Using Minor Chords in Major Scale

minor chords in major scale

Minor chords can help add tension and allow for experimentation with various styles.

Though major and minor scales feature the same notes, their patterns of whole and half steps vary drastically to define minor harmony.

Additionally, some musicians utilize suffixes to distinguish triads from each other – this practice is especially common with minor six and minor major seven triads.

The Root Note

Root notes give chords their names and establish their tonality, such as C, the root note being at the centre. Learning new chords should begin with starting on these root notes as this will allow you to rapidly build skills while expanding repertoire quickly.

This rule works for chords of both minor and major categories. A major third acts as an open chord; seven half-steps above that note is its fifth note – making the whole rule applicable across chords with both major and minor pitches.

Chords don’t necessarily need to start and end on the same pitch, though this is a popular practice for easier understanding. When looking at sheet music chord progressions, look out for root as the first note listed if there’s no additional information indicating major or minor chord. If followed by flattened 3rd and 5th notes then likely major.

The Third Note

If you want your song to convey either hope or sorrow, the choice of chords can make all the difference in terms of emotion. That is why understanding major and minor scales is so critical for any guitarist.

First step to creating a triad is identifying its root. This is the note which serves as the starting point for all other notes in a major scale; middle C serves both ends; the scale continues upward from here for two octaves from this note.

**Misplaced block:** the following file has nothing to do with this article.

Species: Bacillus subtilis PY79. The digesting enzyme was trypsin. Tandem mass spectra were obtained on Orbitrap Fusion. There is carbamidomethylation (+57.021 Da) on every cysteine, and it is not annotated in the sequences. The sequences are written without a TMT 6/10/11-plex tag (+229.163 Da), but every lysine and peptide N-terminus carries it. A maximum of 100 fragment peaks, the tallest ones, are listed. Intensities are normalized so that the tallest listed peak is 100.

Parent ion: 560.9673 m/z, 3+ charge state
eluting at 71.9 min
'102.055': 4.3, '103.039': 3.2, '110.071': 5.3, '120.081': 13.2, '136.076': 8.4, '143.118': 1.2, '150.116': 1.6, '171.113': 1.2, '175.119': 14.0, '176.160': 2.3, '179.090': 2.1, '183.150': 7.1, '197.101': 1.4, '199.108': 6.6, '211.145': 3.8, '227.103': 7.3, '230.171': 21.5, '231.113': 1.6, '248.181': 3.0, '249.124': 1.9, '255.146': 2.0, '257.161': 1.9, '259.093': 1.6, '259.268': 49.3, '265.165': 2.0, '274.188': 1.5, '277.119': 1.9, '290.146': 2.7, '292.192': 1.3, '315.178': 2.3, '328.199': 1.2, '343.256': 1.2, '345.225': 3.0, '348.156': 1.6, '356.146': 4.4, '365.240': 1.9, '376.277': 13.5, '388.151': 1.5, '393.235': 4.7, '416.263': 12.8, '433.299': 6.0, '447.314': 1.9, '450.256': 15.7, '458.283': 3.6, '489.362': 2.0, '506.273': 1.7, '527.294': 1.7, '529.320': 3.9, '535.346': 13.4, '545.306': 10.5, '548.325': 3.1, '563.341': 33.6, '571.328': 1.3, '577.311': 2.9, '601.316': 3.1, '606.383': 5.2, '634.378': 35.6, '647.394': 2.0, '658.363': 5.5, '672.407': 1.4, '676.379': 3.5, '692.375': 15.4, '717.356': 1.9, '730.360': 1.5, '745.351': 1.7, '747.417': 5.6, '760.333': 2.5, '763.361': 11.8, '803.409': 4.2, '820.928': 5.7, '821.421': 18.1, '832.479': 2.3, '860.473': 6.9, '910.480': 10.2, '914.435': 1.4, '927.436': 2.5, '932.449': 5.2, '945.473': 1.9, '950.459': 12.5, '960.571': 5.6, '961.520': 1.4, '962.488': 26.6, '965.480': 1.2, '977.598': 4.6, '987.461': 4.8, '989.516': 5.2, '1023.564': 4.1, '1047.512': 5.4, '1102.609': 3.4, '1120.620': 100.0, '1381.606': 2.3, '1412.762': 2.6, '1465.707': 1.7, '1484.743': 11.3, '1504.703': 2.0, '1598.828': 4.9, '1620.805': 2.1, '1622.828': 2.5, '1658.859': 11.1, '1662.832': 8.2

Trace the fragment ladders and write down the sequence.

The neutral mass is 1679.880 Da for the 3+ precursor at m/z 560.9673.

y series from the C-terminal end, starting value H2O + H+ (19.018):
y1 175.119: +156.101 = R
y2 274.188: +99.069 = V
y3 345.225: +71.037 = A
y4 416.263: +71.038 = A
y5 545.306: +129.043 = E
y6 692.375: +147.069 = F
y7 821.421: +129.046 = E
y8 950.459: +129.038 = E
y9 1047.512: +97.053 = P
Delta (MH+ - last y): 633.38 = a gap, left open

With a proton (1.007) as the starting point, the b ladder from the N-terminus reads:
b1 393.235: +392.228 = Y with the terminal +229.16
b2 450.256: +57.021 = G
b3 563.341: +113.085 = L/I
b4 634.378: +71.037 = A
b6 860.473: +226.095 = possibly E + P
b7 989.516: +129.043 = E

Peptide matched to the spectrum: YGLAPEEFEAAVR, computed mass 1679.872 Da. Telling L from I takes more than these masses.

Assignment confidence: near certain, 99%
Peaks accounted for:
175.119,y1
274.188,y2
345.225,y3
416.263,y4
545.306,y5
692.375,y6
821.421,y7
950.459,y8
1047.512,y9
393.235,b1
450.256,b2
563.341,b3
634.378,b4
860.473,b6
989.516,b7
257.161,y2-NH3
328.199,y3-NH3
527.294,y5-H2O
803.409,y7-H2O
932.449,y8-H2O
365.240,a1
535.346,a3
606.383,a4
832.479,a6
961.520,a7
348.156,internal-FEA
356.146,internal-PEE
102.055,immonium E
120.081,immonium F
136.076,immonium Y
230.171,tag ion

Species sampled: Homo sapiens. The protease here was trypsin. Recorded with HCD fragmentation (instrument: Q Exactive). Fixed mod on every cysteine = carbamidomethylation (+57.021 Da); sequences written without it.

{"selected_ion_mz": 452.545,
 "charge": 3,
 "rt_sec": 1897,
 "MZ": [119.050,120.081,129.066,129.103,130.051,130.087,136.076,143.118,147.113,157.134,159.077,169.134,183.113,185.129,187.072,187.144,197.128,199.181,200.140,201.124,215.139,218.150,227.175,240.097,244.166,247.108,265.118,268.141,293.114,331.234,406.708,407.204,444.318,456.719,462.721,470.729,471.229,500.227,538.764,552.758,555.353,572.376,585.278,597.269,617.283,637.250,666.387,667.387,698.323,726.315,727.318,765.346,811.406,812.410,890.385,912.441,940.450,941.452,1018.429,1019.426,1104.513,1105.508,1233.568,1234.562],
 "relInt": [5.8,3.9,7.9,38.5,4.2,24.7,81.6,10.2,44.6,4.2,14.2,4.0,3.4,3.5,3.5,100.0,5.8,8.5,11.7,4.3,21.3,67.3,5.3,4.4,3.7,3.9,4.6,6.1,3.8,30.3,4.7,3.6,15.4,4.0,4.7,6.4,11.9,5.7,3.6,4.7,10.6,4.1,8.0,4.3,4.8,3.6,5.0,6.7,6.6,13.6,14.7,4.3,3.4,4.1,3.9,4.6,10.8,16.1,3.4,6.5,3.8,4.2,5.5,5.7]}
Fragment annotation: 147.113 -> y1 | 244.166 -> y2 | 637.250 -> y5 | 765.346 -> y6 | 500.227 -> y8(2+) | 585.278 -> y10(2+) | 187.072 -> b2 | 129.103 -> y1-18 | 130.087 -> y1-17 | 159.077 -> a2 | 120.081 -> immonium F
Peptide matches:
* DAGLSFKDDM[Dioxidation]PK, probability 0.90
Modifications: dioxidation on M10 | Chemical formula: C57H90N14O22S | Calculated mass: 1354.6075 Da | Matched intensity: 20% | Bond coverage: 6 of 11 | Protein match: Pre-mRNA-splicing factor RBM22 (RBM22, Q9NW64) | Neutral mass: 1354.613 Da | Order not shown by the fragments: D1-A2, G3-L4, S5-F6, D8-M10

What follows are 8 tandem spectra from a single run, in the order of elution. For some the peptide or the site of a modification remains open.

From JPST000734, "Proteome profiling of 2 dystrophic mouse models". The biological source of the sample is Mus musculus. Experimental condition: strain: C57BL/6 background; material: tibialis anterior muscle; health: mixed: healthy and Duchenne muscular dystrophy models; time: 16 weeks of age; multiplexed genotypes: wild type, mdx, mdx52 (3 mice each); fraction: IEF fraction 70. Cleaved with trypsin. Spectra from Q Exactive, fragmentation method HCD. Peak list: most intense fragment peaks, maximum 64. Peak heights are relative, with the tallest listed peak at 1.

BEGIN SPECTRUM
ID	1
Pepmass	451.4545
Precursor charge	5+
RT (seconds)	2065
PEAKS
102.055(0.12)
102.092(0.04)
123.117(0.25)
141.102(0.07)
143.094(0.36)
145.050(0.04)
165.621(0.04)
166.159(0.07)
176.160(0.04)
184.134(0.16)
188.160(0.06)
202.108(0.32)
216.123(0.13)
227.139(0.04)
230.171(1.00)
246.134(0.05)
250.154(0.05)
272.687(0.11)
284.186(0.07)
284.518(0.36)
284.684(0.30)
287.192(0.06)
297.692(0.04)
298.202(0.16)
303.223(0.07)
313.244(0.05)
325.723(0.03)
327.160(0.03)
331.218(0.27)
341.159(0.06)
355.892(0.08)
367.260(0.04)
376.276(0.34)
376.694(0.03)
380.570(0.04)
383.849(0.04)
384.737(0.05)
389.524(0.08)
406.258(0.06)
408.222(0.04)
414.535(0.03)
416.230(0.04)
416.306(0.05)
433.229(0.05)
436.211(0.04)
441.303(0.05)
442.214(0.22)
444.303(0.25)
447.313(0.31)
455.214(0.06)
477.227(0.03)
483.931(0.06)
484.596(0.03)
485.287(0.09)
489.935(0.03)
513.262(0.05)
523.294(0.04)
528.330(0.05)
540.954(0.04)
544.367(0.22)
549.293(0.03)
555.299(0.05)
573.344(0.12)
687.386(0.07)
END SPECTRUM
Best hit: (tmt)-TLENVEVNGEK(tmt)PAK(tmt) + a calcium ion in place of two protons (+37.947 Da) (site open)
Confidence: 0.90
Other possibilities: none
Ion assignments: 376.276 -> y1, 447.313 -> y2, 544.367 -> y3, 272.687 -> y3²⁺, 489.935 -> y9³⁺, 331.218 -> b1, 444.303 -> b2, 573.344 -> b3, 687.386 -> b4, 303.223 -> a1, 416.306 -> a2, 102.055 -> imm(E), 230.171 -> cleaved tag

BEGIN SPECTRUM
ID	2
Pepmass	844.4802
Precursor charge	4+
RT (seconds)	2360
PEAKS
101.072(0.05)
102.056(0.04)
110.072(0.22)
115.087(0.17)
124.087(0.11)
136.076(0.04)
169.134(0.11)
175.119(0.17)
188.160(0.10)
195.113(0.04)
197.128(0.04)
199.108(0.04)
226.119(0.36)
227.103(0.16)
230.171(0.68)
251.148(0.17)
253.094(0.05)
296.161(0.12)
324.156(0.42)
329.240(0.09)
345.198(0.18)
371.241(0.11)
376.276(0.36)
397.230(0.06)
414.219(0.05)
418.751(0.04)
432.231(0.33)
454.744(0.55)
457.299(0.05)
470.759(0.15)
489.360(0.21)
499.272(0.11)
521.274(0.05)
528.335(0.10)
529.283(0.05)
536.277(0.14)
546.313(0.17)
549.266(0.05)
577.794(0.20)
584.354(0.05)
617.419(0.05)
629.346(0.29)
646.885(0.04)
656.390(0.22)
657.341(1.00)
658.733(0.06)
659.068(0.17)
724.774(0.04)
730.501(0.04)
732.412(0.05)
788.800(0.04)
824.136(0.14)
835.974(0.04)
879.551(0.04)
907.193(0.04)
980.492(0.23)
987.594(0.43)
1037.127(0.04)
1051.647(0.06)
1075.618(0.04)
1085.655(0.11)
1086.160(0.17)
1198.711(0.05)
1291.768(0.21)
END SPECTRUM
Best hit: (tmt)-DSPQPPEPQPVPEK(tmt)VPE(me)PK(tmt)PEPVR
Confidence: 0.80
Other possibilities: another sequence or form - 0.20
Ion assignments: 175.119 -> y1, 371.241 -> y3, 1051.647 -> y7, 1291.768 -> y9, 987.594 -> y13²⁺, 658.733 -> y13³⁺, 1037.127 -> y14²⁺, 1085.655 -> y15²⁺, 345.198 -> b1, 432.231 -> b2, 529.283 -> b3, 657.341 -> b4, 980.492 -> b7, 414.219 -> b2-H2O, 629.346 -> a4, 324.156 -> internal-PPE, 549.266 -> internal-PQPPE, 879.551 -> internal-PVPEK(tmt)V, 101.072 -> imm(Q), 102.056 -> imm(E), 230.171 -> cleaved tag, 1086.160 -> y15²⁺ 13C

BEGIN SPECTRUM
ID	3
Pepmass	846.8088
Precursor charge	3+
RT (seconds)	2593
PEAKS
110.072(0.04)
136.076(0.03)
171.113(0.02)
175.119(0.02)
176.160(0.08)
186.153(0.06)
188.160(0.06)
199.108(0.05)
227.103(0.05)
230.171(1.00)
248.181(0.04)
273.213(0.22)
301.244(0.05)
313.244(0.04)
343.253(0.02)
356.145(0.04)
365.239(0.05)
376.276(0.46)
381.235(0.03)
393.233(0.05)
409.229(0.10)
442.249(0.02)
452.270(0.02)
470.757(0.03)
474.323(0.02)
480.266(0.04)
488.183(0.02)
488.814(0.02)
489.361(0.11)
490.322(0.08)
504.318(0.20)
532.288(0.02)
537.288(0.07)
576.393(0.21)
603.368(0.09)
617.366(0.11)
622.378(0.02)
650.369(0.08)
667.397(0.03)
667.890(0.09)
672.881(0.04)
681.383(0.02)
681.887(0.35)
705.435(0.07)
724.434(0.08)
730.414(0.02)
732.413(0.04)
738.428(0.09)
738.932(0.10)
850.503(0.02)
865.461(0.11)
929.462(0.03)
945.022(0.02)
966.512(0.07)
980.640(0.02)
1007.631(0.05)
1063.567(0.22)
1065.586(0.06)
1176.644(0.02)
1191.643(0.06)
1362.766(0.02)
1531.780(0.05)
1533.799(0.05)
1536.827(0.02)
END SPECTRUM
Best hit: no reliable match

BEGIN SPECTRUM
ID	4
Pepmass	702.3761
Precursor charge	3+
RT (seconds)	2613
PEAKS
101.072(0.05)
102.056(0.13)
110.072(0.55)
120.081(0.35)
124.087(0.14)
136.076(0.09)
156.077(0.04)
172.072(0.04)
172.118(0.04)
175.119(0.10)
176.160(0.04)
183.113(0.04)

Next, establish the interval between the root and third note and use this information to ascertain the quality of the triad. A major third is known as major; otherwise it’s minor. An example would be C-E for major third while B-D would represent an enharmonic (or “diminished”) third – with C-E providing perfect consonance while B-D would not.

The Fifth Note

Minor chords add depth and emotion to your music, no matter if it is soulful ballad or rockin’ out to an upbeat anthem. The main distinction between major and minor chords lies in their third note – this subtle distinction can have a dramatic impact on its tonal quality, emotional resonance, and application.

Learning major and minor scales is relatively straightforward and can easily be applied to chord construction and progressions. Starting from C as the root note in a major scale, when counting up from C you will always reach G, which represents the perfect fifth interval three-and-a-half steps above its key note – in lettered notation C-G or 1-5-G notation respectively.

Layering a major chord with a minor third results in a minor triad; stacking two major thirds creates either an augmented or diminished chord. Ideally, it would be wiser to avoid mixing major and minor intervals together as this will yield very different sound results.

The Seventh Note

An additional seventh note adds richness that softens the “sad” sound of minor chords and makes them more reflective than dark, which explains why Romantic piano pieces, jazz music and modern piano ballads frequently utilize major-7th chords.

As with the fifth chord, seventh chords can be constructed using any note in the minor scale; however, do and fa (1-1 and 4-4, respectively) are most frequently chosen to construct seventh chords. Sol and Ti chords feature minor triads with major sevenths while those built on raised leading tones contain minor sevenths combined with major chords.

As the seventh tone in a chord is a passing tone, it must be resolved into sonorities that lie a fifth below or four above it in terms of root note location. For example, in Example 18-6’s ii6/5 chord the seventh tone can be resolved down to B in its equivalent V chord form.